Toothpaste squeezed out of a tube follows as more sensible path than Maryland's revised congressional districts. Why so bizarre? Mostly to benefit incumbent Democrats and to expand their reach. (This time around, that means knocking off incumbent Republican Rep. Roscoe Bartlett in the 6th.)
Democrats justify such gerrymandering on the grounds that Republicans do the same in other states. But what about the broader interest in making sure Maryland voters aren't disenfranchised by these serpentine districts that snake across county lines and geographic boundaries? Better to force Gov. Martin O'Malley and lawmakers back to the drawing board.
// For Question 6 //
Maryland voters have an historic opportunity to stand up for equality and affirm state law allowing same-sex marriage. A generation ago, this would have seemed unimaginable. Today, it seems mostly overdue.
The law won't force gay marriage on anyone. It merely makes sure that same-sex couples in committed relationships have the same legal rights and privileges as their heterosexual counterparts in such matters as health care, real estate transactions and inheritance.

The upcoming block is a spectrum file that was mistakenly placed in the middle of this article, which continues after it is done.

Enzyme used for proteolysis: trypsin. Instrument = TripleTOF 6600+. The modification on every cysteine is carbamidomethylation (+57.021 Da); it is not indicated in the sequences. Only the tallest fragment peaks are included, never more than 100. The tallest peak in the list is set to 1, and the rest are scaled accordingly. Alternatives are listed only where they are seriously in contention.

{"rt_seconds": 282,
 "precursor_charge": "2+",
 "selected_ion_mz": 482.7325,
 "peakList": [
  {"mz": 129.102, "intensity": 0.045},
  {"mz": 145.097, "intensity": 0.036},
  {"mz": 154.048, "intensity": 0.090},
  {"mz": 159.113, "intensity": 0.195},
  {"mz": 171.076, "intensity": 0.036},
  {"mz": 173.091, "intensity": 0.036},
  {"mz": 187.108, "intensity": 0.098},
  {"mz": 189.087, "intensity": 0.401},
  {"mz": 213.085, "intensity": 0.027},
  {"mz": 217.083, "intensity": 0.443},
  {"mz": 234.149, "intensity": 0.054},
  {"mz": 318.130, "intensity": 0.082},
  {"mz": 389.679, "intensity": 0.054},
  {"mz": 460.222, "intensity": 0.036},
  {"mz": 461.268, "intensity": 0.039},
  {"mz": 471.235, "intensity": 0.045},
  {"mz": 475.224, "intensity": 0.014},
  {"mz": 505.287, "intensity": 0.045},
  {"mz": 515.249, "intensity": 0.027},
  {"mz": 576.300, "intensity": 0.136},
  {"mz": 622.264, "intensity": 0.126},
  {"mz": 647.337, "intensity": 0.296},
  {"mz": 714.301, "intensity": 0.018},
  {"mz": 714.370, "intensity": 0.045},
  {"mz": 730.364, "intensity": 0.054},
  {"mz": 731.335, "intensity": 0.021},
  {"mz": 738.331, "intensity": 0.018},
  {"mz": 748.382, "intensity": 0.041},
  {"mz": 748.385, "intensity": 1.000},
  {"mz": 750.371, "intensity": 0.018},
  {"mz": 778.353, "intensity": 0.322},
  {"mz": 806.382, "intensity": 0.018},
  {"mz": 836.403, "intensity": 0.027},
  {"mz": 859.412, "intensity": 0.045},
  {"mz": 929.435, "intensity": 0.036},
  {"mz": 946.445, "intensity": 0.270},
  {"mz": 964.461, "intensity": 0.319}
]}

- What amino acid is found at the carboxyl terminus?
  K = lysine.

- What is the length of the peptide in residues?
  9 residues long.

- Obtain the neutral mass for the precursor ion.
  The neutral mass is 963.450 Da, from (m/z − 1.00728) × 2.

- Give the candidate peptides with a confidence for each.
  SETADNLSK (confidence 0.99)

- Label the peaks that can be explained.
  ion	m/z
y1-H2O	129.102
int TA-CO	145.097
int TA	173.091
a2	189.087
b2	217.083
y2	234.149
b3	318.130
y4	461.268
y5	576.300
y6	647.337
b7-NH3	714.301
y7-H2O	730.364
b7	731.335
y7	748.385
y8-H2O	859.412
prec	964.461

Opponents have used scare tactics (that it would change school curriculum or restrict free speech) that are so patently false as to be laughable under different circumstances. Maryland already recognizes out-of-state same-sex marriage; voters should have no problem with allowing the paperwork to be done closer to home.
// Against Question 7 //
What a shame that tens of millions of dollars have been spent trumpeting such a shameful rip-off of Maryland taxpayers -- a handout to casino owners offered the same year the General Assembly raised income taxes.
We think Maryland should authorize table games and perhaps even a casino in Prince George's County at some future date. Unfortunately, the devil is in the details, and Question 7 lowers taxes to existing and future casino owners in a manner that seems, at best, haphazardly decided upon. At worst, it's unconscionable, given the huge sum of money involved.
That one West Virginia casino might benefit from a delay is hardly sufficient reason to let a bad law stay on the books. Better to force lawmakers back to the drawing board and devise a proposal that is justified by something more substantial than sheer speculation, political intrigue and favoritism.